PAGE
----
Campus Bound: Think before you Facebook
Among many things that students need to consider when applying to college is how technology can help, or hinder, their admissions chances.
Most high school students have e-mail addresses and are frequent users of instant messaging, the Internet, and various social networks like Facebook or MySpace. Technology provides incredible access to information, college research and social networking. However, students must remember that technology can work against them if they aren’t careful.
Consider the many social networking sites that students use to keep in touch with their friends. Many post photos of themselves and others on sites like Facebook without thinking about who might eventually be looking at these photos.
Contrary to popular opinion, adults can, and many do, have accounts on these youthful social networking sites. Admissions officers are often particularly in touch with student communication and check these sites frequently to learn more about students they have met in interviews or through college applications.
As a result, students should be sure to check their privacy settings on these sites and not only restrict photo visibility, but remove any potentially inappropriate photos posted by themselves or their friends.
Imagine that you are carefully selecting the freshman class for a prestigious university. In looking up an applicant online you come across a few “party scene” photos with beer bottles or plastic cups in the background (and don’t kid yourselves, admissions officers won’t assume that plastic cups contain harmless punch). Or consider the many photos that could easily be misinterpreted by someone who wasn’t present when the photo was taken.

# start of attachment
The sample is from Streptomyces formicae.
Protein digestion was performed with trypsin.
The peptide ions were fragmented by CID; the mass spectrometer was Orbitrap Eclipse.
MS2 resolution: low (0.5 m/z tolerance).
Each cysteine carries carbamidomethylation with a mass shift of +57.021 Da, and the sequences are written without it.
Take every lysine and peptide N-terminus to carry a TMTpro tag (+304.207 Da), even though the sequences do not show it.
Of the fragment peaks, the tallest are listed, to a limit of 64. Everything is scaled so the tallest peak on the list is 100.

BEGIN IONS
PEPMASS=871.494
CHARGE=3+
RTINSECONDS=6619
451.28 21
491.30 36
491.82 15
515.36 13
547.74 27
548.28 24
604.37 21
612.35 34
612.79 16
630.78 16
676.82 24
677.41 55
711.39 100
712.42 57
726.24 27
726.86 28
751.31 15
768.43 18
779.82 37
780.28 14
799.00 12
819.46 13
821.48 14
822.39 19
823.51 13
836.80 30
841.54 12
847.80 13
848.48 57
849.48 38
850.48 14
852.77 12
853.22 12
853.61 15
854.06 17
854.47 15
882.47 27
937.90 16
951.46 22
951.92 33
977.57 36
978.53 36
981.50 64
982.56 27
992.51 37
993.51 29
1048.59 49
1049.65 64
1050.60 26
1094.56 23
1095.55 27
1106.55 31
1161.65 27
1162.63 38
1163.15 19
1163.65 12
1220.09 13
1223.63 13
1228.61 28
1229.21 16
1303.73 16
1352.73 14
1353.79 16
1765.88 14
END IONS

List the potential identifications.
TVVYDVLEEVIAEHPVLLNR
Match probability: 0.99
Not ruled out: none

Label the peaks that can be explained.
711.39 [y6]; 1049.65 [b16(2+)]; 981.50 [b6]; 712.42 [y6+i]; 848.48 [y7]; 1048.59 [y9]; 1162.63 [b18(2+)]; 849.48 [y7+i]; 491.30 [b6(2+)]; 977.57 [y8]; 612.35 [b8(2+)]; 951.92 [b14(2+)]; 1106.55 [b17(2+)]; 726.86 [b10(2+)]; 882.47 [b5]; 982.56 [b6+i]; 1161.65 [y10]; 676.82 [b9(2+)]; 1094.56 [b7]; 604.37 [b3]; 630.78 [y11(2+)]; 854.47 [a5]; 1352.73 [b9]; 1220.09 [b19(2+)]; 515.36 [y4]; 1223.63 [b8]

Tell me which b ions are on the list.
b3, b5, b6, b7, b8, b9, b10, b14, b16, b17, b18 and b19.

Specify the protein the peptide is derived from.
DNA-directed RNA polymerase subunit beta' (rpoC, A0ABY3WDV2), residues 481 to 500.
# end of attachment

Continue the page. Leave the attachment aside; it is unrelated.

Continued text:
For example, one recent student reviewed her photos with her mother to provide a fresh eye and was shocked when her mom pointed out a picture of her holding a bag of white rock candy. The student hadn’t noticed that, in fact, the rock candy could very easily be mistaken for something much less innocent, and she promptly removed that photo from her Facebook page. In this tough admissions landscape, photos like these could easily be the difference between an acceptance and a rejection.
Additionally, many students should consider creating a new, appropriate e-mail address to use on college applications.
E-mail addresses can raise red flags to admissions folks — would you want to admit students with screen-names of “sexychica,” “meathead226,” or even “xoteddybearxo?” An e-mail address might seem like a minor piece of identification, but even something as insignificant as a username can cause an admissions officer to pre-judge a student before even reviewing the transcript and other application materials.
If an admissions officer already questions a student’s judgment, maturity or intelligence, any minor misstep on the transcript, essay or recommendations could seem more substantial than it actually is.
Today’s technology has streamlined the college application process in many ways and has dramatically increased access to admissions information, but remember to be cautious. Use the Web, e-mail, and social networking sites to your advantage, but take precautions so your admissions chances aren’t hurt along the way.
Meredith Eastman is the associate director of college counseling at Campus Bound, a Lexington, Mass.-based company providing college admissions counseling, financial aid advising, and test preparation. She has previously worked in college admissions and high school guidance. To learn more or to read previous articles by Ms. Eastman, visit www.campusbound.com.